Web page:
The battles over deaccessioning continue, though hardly in the ways that many would have anticipated. The LA Times’s Mike Boehm unleashes an interesting case on the Culture Monster blog. The Orange County Museum of Art has changed its focus and, in so doing, decided to sell some Californian artists to a private collector, who has already loaned them out a museum in Nevada. But instead of being satisfied that the works had found good stewardship, some other museums are complaining that they were not given the opportunity to pay OCMA more for the trove of 18 paintings:
OCMA director Dennis Szakacs said the paintings from the early 1900s fetched a total of $963,000 in late March from a Laguna Beach collector whose identity the museum promised not to disclose. Szakacs defended the transaction.
“We were exchanging a high level of transparency available in an auction for the desirability of keeping these paintings with a local collector,” he said. “It’s quite possible we could have made more money, but we chose to keep them in the community. I think we made absolutely the correct decision.” […]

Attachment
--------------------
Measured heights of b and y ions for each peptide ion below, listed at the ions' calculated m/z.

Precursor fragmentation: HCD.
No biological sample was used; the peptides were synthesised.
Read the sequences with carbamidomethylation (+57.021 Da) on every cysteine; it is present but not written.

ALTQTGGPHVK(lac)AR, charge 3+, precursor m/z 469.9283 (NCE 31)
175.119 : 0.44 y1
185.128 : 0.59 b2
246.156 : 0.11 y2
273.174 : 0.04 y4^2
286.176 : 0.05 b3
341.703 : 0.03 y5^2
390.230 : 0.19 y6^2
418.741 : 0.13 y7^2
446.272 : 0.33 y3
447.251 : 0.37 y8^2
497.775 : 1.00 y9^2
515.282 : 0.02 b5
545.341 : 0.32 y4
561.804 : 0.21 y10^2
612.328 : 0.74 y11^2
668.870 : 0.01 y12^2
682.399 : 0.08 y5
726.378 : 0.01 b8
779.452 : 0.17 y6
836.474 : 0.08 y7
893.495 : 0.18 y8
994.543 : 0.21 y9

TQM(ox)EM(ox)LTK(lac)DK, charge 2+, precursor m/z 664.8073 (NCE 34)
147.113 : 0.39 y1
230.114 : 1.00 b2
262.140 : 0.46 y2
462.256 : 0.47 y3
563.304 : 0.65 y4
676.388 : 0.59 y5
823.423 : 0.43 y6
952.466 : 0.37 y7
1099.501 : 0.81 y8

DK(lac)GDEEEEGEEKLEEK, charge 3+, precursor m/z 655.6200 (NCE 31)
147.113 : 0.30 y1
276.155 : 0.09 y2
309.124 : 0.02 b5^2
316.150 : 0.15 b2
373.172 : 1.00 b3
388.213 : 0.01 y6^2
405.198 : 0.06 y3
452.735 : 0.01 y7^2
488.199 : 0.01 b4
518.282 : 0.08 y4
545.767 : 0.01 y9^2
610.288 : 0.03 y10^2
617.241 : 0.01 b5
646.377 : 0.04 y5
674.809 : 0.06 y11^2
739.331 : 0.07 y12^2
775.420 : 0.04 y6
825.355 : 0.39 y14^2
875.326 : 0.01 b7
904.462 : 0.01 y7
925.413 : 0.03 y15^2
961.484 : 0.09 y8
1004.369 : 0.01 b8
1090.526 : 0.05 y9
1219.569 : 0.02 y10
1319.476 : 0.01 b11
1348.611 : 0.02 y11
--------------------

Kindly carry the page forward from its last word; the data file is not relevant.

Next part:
That doesn’t wash with Bolton Colburn, director of the Laguna Art Museum, and Jean Stern, director of the Irvine Museum. Both say that if they’d known the California Impressionists were for sale, they would have sought donors to bankroll bids. The genre, often called “plein air painting,” is important to both museums.
“It’s just sad,” Colburn said, especially because the paintings, which include prime pieces by early 20th century artists William Wendt and Granville Redmond, represent the birth of the Orange County art scene in the Laguna Beach art colony and were long housed at the Laguna Art Museum.
“This was probably the most significant symbolic part of the collection,” Colburn said. Most of the sold works were donated decades ago by the artists or their friends and heirs, he said, but went to OCMA during a contentious 1996 merger. At the time, the Laguna Art Museum joined the Newport Harbor Art Museum, creating a new entity — OCMA. After a lawsuit and public outcry in Laguna, the new museum disgorged its Laguna branch, and a rechartered Laguna Art Museum was launched in 1997
OCMA Sells Paintings to a Private Collector, Prompting Criticism (Culture Monster)